His previous hits run the spectrum from 'Hot Mama' to 'You're Gonna Miss This,' as well as comedic tunes including 'Honky Tonk Badonkadonk.' But it's his new single, 'Brown Chicken Brown Cow,' from his latest CD, 'Cowboy's Back in Town,' that has the burly singer red in the face. . . .

The song, [whose title] is actually the punch line to a sexual joke that dates back to porn movies in the 1970s, has caused quite a stir among formerly loyal fans.
Interesting side note: one of the song's writers is named Casey Beathard.

Also, though this story makes it sound as if Adkins wrote an innocent, heartwarming paean to his favourite barnyard animals, which only happened to be the punchline to a porn joke, that isn't even close to the truth.

To demonstrate my point, I will now provide a tongue-in-cheek Marxist cultural studies reading of the lyrics:
Bobby Joel and Betty got a real nice farm
Everybody knows that they work real hard
Bobby Joel sweatin' in the noonday sun
Betty right beside him 'til the work's all done
So far, so good, right? Here we see the classic configuration of the capitalist promise — hard work will get you a real nice farm — coupled with an irresistible heteronormalising narrative about a wife standing by her "sweatin' " (read: working; read: breadwinning) husband. Adkins is playing on a listener's expectations of the genre to disarm them, creating what looks like a "standard" country song, before introducing a twist that therefore becomes all the more shocking:
But every now and then they get a strong desire
To crawl up in the hay and set the barn on fire
This couplet is clearly an incitement to revolution, though there is some ambiguity as to whether Adkins is in favour of a more individual revolution — reading "strong desire" as a reassertion of species-being, i.e. our natural proclivities breaking free of their alienating capitalist fetters — or to a wider revolution based on destroying the very means of capitalist production, or "setting the barn on fire". Close reading of the following lines, however, suggests that Adkins gravitates more towards the former:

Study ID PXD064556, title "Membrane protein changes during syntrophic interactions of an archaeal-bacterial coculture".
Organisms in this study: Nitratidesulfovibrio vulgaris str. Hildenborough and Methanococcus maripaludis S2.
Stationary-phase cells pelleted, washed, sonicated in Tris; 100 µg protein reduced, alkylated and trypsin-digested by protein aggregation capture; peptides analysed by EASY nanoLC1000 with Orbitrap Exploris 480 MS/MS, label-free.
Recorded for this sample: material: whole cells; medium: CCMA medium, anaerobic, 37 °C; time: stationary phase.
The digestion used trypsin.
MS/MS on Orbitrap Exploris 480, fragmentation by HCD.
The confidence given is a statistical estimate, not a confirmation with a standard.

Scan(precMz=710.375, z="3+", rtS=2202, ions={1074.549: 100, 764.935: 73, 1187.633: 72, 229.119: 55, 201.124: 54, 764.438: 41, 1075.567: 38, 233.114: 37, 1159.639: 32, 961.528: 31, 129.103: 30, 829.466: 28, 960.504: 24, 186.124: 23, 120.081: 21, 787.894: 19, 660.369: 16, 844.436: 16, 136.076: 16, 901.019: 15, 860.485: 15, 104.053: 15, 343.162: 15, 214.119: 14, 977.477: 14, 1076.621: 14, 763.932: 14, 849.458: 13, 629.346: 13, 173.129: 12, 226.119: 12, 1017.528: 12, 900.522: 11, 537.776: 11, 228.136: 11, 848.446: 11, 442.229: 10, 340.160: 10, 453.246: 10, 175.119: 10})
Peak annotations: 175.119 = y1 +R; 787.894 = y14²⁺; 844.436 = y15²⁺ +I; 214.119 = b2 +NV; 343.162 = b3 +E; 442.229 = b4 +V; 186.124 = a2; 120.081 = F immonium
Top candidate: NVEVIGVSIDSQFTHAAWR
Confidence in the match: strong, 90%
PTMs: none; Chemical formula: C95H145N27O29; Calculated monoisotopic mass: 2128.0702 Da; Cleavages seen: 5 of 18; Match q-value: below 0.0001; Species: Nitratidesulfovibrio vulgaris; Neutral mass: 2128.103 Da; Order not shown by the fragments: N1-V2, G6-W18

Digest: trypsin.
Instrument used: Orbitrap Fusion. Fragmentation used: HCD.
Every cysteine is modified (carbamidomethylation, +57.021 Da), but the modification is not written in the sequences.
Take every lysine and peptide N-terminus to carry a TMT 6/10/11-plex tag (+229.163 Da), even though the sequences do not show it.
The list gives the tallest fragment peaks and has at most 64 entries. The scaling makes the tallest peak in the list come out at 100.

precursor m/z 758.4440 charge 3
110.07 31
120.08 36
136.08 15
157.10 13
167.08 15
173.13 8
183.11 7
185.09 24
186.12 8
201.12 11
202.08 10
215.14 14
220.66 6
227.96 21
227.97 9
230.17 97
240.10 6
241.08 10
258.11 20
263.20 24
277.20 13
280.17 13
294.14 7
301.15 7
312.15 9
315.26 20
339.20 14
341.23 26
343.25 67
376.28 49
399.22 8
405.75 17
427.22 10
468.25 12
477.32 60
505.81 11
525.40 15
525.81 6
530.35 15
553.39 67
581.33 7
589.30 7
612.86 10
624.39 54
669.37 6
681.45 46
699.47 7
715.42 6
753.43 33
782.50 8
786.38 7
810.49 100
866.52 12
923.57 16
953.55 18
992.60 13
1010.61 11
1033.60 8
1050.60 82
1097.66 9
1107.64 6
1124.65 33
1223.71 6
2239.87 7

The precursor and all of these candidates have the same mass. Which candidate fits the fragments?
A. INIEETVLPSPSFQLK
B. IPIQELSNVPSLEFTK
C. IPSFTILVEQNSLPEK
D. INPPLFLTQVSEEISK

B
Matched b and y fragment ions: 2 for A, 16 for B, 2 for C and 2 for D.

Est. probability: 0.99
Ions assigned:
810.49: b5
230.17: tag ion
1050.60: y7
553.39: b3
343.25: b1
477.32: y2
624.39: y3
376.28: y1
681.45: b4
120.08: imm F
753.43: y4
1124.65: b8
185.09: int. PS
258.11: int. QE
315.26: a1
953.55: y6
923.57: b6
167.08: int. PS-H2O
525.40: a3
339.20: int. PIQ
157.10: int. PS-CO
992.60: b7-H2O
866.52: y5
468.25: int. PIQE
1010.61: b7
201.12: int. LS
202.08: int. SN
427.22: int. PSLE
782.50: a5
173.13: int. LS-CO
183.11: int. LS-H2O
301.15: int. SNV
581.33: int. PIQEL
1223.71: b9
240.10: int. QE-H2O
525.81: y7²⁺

Now the hay needs haulin', the hogs need slop
The corn needs cuttin' but the tractor's stopped
They climbin' up the ladder, clear to the loft
Shuckin those dirty ol' work clothes off
Here our synecdochic proletariat's goal is less to destroy their capitalist "hog" oppressors than to ignore them, channelling their (re)productive energies away from "shuckin" "corn", and instead into "shuckin those dirty ol' work clothes" — yet another metaphor for the reclamation of their species-being. Like Orwell's Winston and Julia, who defy the strictures of their authoritarian society by having sexual intercourse in the "loft" of an antiques shop, Bobby Joel and Betty are here defying their capitalist strictures in equal measure — and the intent of the Orwellian allusion is confirmed by the song's chorus:
Singin' brown chicken brown cow
(Ain't nobody watchin' but the)
Brown chicken brown cow
And so, having successfully ignored the imperative to work — thus crippling, at least in part, the machinery of their oppression — "nobody is watchin' " anymore: not the implicit "Big Brother", nor the implicit, corrupt "hogs" of Orwell's other masterpiece, Animal Farm. Indeed, the only animals left watching are the brown chicken and the brown cow, who, as equally oppressed "workers" in the capitalist system — at least inasmuch as they also have profit extracted from them — serve as yet another stand-in for the (now liberated) proletariat.

In summary: Obamacare.

March 04, 2011